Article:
Roger Waters Gets Political at FTX Arena

Roger Waters at the North American kickoff of the This Is Not a Drill tour in Pittsburgh on July 6, 2022.
Roger Waters at the North American kickoff of the This Is Not a Drill tour in Pittsburgh on July 6, 2022. Photo courtesy of Rogers & Cowan PMK
The house lights went down Tuesday night precisely at 8:30 p.m. A giant screen parked in the center of FTX Arena flashed some instructions. First, there should be no cell phones. Second, if you love Pink Floyd but can't stand Roger Waters' politics, you should "fuck off to the bar right now."

Nobody left.

A few songs in, during "The Bravery of Being Out of Range," plenty of people cheered Ronald Reagan as a clip of the former president bragged about how exceptional America was. They probably felt silly when the words "war criminal" appeared under Reagan's face. Those intense words — war criminal — stayed on the screen as every president after Reagan, including Barack Obama, Donald Trump, and Joe Biden, got that tag too.

Still, nobody left.

No matter who you vote for in 2022, if you're at a Roger Waters concert of your own free will and you understand the English language, you must have at one point railed against the powers that be. During his nearly two-decade tenure with the pivotal British psychedelic band he cofounded, Waters composed some of the most powerful songs of the rock 'n' roll era. And many of those songs were angry rants about the greed and violence of the ruling class.

Throughout his two hours onstage in Miami (the concert included a 30-minute intermission), Waters employed intense visuals to demonstrate all that's wrong with the world. Explosions via drone, police brutality, and newspaper headlines proclaiming that billionaires are 27 percent richer than before the pandemic flashed on the screen while a giant pig helicoptered around the venue with the words "fuck the poor" written on its side. In this outrage society, I would have thought some in attendance would balk at Waters' stances. Maybe they figured his revolutionary stance was a schtick? After all, he was charging hundreds of dollars a head to hear him voice his protests inside a venue named after a cryptocurrency exchange. 

But the obvious reason no one fucked off to the bar was that the music Waters was making was simply too damn good. At 78 years of age, the black-clad singer could still create phenomenal sounds. He was surrounded by nine musicians, including two soulful female backup singers and an occasional saxophonist to solo on a couple of Dark Side of the Moon tracks. His band hit all the familiar notes for anyone who ever listened to a classic rock radio station. They reached their crescendo during the extended bluesy instrumentation of "Shine On You Crazy Diamond," which made at least one audience member wish he was imbibing a substance more mind-expanding than a craft beer.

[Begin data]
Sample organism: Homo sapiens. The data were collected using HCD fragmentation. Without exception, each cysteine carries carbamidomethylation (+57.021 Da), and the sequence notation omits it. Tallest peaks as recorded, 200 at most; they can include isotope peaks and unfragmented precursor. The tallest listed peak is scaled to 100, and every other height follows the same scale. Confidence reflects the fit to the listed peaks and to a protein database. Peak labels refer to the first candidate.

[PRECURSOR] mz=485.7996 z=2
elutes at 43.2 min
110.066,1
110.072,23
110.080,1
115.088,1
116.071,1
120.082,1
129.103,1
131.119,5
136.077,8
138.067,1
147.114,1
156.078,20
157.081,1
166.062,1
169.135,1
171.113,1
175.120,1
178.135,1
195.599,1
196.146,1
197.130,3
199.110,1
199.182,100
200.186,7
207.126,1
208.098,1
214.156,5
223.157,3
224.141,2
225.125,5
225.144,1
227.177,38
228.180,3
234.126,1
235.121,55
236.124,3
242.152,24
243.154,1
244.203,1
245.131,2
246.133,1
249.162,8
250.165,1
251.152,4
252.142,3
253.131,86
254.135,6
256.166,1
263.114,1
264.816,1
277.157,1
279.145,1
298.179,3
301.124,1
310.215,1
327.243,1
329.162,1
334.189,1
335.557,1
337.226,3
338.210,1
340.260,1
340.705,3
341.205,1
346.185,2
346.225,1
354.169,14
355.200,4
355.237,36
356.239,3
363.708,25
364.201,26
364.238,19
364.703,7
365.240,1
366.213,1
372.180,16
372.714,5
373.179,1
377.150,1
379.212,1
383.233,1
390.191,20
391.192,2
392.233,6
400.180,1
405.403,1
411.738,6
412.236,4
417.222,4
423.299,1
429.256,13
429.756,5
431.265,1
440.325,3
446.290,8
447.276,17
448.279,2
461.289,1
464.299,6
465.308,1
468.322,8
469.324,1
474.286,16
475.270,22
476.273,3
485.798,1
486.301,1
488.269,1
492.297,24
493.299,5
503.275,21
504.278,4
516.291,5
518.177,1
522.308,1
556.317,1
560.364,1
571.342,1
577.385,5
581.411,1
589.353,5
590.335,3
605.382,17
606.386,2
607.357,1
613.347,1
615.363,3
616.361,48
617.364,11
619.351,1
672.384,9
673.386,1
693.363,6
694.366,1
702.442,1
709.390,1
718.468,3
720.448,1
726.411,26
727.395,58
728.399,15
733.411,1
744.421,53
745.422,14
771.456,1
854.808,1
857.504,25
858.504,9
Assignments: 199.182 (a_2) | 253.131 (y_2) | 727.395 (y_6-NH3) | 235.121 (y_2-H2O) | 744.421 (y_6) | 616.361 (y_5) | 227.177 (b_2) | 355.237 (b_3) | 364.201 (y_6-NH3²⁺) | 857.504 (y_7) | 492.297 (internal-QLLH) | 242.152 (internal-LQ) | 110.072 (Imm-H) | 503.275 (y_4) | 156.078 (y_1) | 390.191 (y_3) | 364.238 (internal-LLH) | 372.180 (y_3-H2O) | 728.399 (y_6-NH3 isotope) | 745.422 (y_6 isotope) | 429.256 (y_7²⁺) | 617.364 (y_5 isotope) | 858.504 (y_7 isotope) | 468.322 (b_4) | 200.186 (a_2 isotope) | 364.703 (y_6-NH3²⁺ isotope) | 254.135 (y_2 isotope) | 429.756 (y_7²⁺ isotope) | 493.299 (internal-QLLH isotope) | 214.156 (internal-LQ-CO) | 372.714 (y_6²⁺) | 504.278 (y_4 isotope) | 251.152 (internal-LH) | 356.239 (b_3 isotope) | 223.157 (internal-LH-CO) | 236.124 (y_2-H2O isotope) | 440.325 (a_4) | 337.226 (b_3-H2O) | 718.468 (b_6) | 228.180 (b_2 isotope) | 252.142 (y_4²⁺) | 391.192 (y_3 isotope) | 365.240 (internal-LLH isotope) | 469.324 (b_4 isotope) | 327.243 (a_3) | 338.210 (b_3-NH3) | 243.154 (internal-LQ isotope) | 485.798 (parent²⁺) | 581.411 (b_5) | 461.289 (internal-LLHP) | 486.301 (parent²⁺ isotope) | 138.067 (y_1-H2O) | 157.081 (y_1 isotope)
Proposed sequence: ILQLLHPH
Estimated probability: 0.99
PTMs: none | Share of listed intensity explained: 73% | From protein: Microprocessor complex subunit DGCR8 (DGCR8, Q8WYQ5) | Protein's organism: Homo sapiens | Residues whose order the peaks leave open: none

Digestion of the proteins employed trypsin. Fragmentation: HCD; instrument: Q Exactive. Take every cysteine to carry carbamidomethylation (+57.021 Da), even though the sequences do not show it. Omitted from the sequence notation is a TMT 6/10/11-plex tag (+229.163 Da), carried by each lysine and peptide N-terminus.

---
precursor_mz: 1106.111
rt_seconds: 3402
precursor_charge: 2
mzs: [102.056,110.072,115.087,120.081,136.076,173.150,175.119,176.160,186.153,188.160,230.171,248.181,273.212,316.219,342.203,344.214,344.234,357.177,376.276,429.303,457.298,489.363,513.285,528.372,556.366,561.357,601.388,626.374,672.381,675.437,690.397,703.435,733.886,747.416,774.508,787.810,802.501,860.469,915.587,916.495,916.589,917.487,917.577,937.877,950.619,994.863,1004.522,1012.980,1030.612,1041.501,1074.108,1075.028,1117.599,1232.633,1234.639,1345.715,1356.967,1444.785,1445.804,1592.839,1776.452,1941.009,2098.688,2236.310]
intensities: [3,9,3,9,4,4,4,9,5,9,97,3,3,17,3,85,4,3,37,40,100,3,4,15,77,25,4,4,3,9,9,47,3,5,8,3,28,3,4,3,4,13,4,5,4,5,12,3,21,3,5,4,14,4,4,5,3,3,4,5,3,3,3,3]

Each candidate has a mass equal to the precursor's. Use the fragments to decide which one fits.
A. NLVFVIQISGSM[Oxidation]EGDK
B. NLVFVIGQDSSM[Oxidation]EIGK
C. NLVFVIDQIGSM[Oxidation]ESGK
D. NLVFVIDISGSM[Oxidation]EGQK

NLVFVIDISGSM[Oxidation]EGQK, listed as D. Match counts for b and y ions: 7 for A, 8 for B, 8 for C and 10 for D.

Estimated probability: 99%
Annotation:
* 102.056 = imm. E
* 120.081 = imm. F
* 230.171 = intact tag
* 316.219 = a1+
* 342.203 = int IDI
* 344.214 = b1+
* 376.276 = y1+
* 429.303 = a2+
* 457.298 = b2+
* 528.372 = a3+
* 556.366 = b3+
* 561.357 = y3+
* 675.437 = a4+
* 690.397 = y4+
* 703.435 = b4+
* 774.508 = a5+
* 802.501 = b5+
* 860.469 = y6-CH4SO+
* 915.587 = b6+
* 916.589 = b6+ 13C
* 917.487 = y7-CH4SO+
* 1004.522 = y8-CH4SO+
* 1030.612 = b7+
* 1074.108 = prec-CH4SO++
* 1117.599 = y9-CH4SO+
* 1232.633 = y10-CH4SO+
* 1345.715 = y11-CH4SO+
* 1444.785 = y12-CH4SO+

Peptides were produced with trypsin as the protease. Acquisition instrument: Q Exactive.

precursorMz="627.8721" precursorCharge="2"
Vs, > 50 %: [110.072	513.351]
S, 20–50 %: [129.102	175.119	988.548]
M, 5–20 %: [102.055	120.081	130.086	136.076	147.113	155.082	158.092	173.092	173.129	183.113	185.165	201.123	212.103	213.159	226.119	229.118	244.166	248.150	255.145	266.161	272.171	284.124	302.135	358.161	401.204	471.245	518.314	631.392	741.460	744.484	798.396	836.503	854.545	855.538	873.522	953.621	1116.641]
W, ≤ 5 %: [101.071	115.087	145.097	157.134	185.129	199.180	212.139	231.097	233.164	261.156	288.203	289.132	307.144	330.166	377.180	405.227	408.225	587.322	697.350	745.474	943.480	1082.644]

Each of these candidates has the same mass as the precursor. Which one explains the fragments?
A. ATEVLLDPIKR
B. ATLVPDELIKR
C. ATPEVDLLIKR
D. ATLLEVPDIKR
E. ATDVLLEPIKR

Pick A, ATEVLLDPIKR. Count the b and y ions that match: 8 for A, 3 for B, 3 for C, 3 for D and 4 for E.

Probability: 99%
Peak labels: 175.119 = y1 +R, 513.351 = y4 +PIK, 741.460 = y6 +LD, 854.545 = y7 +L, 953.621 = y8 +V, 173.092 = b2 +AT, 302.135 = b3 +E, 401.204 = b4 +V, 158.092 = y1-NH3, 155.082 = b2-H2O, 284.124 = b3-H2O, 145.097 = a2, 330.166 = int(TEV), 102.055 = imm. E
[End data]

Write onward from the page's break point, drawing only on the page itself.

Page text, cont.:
Waters sat at the piano several times to sing a ballad he said he wrote during the pandemic called "The Bar." He explained before singing it that the song imagines the world as a bar where all of humanity can coexist joyfully. A short while later, the world, or at least the cavernous venue, did seem harmonious when everyone sang along to "Wish You Were Here." For that song, the filmed imagery was personal rather than political. The text described Waters' reminiscences of Syd Barrett from when they first decided they would form a band to when Barrett's mental illness forced him to leave Pink Floyd. As the song ended, a quote revealed how the tour got its name: "When you lose someone you love, it does serve to remind you this is not a drill."

If this is it, this is our only life, and the world is in as dire straits as Roger Waters fears, this was a good show to go out on.

- "Comfortably Numb"
- "Another Brick in the Wall, Part 2"
- "Another Brick in the Wall, Part 3"
- "The Powers That Be"
- "The Bravery of Being Out of Range"
- "The Bar"
- "Have a Cigar"
- "Wish You Were Here"
- "Shine On You Crazy Diamond (Parts VI-IX)"
- "Sheep"


- "In the Flesh"
- "Run Like Hell'
- "Déjà Vu"
- "Is This the Life We Really Want?"
- "Money"
- "Us and Them"
- "Any Colour You Like"
- "Brain Damage"
- "Eclipse"
- "Two Suns in the Sunset"
- "The Bar (Reprise)"
- "Outside the Wall"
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David Rolland is a freelance music writer for Miami New Times. His novels, The End of the Century and Yo-Yo, are available at many fine booksellers.
Contact: David Rolland